Malted Barley is a biological product, so it varies from year to year and batch to batch. This can affect your recipes and brewing procedures. You can learn the specifics of your malt by reading the malt analysis sheet.
Whether you brew at home or at the office, the more you know about the malt you use, the better and more consistent your beer will be. No two batches of malt are exactly alike and the only sure way of predicting the malt’s impact on your beer is to know how to read a malt analysis sheet. The information available for different malts varies with suppliers. Some only supply a typical malt analysis. Other malting companies offer a lot-specific analysis. At the minimum, every lot analysis sheet should list color, moisture content, extract and protein levels.
Color of the Malt:
Color reflects the level to which your malt has been kilned or roasted. This affects both color and flavor and as such is a good indication for what type of beer the malt is best suited. The color of any malt will vary from lot to lot due to production differences, crop variation and barley variety. In the United States, color is expressed in degrees Lovibond. In Europe, color is measured according to the standards of the European Brewing Convention and is expressed as EBC units.
Colors are not standard from one malt manufacturer to the next. This is why it is so important that you adjust your brewing not only according to the color reported on the lot analysis, but also to the flavor contribution that an individual malt will bring to your batch of beer.
Moisture content in malt generally reflects the quality of the malting itself. Malt with high moisture content may have been poorly malted or kilned. Malt moisture content that falls within the 3.5–6% range is acceptable. Malt with a moisture content over 6% is more susceptible to mold and off-flavor creation. As a general rule, you do not want to have pay for extra water in your malt.
At the same time, malt that is too friable (too low in moisture) can easily shatter. Pay close attention to the malt you receive from your supplier to make sure that it is within an acceptable range. You cannot dry moist malt out in the oven as you would risk further damaging the malt, specifically killing the enzymes and potentially discoloring the malt.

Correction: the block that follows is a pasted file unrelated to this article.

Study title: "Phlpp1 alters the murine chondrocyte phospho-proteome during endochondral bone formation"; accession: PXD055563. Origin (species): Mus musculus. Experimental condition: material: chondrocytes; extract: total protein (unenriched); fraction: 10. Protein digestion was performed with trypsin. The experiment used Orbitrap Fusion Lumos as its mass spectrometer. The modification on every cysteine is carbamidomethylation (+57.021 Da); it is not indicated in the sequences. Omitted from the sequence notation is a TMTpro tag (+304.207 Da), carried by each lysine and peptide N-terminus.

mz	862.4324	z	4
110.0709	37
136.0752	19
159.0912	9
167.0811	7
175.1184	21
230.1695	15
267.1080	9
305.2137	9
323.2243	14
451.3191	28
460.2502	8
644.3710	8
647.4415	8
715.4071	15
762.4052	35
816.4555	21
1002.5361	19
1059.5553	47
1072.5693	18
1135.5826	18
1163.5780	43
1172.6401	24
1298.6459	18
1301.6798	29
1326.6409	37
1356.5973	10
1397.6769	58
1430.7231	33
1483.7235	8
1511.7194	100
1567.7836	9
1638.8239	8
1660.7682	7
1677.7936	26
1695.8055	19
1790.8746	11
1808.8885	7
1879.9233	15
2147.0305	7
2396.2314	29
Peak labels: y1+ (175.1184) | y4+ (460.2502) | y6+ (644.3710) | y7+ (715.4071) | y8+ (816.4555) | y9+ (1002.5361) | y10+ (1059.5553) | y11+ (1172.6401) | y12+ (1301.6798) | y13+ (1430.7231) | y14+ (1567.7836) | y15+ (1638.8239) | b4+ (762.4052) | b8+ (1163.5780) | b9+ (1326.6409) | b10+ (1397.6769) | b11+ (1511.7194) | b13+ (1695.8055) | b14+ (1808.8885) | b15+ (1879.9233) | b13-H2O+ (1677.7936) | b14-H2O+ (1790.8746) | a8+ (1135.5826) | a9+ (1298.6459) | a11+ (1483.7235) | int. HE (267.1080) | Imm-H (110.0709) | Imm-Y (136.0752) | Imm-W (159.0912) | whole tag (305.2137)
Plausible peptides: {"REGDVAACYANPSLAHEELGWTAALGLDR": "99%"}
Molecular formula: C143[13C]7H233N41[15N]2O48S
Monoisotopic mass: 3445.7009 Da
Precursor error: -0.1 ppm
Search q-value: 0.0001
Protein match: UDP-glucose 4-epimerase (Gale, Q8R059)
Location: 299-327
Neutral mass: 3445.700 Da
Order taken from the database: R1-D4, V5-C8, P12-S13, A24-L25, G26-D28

Malt analysis sheets usually list several indicators of extract potential, including FG, CG and the F/C ratio. Fine-grind (FG) extract percentage indicates the maximum soluble yield possible from the malted barley. The higher the FG extract, the more soluble the malt will be. Typical FG is approximately 80%. These numbers are usually given on an as-is basis. This means the malt includes moisture as opposed to a dry-basis analysis. This is more useful since brewers weigh out the malt with its moisture intact.
Coarse-grind (CG) extract will give you a good indication of what the grain underwent during malting and it will typically more closely approximate actual brewhouse results. CG Extract should be around 78%.
The fine/course (F/C) difference indicates the modification of the malt, how far the sugars in the barley have been modified during malting. “Steely” malt destined for a step-mash should have a targeted fine-coarse difference of 1.8–2.2% while “mealy,” well-
modified malt is best suited for an infusion mash and will have a targeted difference of 0.5–1.0%. Steely and mealy are used to describe the appearance of the endosperm (the very tip of the malt kernel). As a brewer, you will want to know how well the malt will crush and how accessible the endosperm will be to mash enzymes. The better and more extensive the malting, the higher percentage of mealy kernels.
Protein is important because it is largely responsible for run-off difficulties in the brewhouse and haze in the finished beer. When brewing all-malt beer, it is preferable to use malt with a total protein level of less than 13%. Higher level of proteins can lead to haze in your finished beer.
Soluble protein is the amount of protein available in soluble form, expressed as a percentage of malt weight. In other words, this is the percentage of protein that will dissolve into the water during the mash. The greater the modification of the malt, the higher the proportion of soluble protein. The better the protein modification, the fewer problems you should have with protein-related difficulties. Typical soluble protein levels for base malt should be in the 5% range.
The S/T ratio is the ratio of soluble protein to total protein. This is an important indicator of malt modification. Malts with an S/T ratio of 36–42% are best used in a decoction mash because they are undermodified. Typical S/T ratios for base malt should be in the 50% range and can be used in any kind of mash.
Diastatic power (DP) expresses the levels of starch-reducing enzymes in the malt. A DP rating of 125 °Litner is typical in North American base malt. British ale malts are usually rated at 45° Lintner while lager malts are often rated at 65° Lintner.
By understanding and utilizing the basics of malt analysis sheets, you are well on your way toward brewing more consistent beer.
Kelly Kuel is Director of Sales for Mid-America Brewing Supply. He is the former sales manager for the specialty malts division of Cargill Malt.